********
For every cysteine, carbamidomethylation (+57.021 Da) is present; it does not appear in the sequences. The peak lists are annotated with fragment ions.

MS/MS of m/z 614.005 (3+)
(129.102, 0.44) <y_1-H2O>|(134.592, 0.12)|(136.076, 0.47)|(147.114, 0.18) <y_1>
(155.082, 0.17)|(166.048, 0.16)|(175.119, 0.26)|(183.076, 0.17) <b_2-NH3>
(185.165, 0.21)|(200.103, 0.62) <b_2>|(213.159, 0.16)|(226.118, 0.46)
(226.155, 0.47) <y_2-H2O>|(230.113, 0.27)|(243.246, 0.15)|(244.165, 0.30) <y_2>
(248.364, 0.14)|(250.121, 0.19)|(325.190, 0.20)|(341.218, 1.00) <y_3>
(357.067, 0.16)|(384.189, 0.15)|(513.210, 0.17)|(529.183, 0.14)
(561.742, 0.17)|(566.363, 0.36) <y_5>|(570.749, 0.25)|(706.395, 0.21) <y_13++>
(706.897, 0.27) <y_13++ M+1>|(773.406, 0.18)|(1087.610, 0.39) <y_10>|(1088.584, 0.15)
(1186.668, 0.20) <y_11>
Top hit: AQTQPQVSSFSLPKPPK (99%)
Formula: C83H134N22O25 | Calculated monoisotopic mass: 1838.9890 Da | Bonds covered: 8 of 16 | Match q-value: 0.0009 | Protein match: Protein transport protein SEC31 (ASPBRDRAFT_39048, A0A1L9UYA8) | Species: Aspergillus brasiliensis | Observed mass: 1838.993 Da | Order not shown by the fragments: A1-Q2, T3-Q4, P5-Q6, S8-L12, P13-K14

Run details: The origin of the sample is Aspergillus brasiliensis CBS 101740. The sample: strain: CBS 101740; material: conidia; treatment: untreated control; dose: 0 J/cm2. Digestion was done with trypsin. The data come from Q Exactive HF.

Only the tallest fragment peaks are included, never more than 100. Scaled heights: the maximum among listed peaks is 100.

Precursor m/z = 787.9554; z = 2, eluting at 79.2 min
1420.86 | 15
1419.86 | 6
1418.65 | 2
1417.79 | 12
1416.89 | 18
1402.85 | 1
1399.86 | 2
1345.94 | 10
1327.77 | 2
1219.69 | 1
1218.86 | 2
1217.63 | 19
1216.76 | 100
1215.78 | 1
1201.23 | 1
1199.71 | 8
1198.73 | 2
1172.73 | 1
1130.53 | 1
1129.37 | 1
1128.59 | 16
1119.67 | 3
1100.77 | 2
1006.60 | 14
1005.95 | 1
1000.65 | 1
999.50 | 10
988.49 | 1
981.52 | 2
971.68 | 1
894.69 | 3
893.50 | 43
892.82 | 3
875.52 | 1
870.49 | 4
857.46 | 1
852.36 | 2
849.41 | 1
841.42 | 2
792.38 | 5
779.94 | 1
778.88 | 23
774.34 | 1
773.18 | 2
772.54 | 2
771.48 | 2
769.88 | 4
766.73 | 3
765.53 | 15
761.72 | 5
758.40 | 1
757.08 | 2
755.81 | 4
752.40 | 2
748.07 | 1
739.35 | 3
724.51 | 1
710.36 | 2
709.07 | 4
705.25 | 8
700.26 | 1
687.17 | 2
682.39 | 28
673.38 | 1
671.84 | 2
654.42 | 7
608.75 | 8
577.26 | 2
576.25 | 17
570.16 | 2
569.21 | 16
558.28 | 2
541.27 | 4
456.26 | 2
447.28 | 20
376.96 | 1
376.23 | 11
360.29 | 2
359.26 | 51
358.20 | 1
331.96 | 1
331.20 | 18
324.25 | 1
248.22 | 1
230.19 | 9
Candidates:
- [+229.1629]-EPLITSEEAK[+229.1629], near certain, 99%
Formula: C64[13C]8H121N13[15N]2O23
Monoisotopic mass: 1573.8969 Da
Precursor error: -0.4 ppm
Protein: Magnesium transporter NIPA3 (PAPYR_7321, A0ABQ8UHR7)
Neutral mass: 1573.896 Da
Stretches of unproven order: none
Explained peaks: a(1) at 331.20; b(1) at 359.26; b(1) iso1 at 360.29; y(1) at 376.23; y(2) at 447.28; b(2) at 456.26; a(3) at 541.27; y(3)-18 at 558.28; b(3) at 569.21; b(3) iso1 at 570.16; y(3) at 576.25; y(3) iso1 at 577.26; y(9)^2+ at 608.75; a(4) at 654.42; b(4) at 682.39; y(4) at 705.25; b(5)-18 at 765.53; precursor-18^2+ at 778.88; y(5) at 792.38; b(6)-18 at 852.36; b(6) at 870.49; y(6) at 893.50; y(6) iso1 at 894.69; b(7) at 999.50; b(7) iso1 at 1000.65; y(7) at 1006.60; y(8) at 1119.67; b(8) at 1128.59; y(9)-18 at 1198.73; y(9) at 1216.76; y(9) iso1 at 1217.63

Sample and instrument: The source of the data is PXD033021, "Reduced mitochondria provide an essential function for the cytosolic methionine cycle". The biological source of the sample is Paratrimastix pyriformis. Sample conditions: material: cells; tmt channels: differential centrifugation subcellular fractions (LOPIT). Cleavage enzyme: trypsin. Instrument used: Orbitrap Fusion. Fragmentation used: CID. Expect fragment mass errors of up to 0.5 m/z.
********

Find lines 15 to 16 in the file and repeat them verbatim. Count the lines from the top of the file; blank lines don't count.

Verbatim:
Only the tallest fragment peaks are included, never more than 100. Scaled heights: the maximum among listed peaks is 100.

Precursor m/z = 787.9554; z = 2, eluting at 79.2 min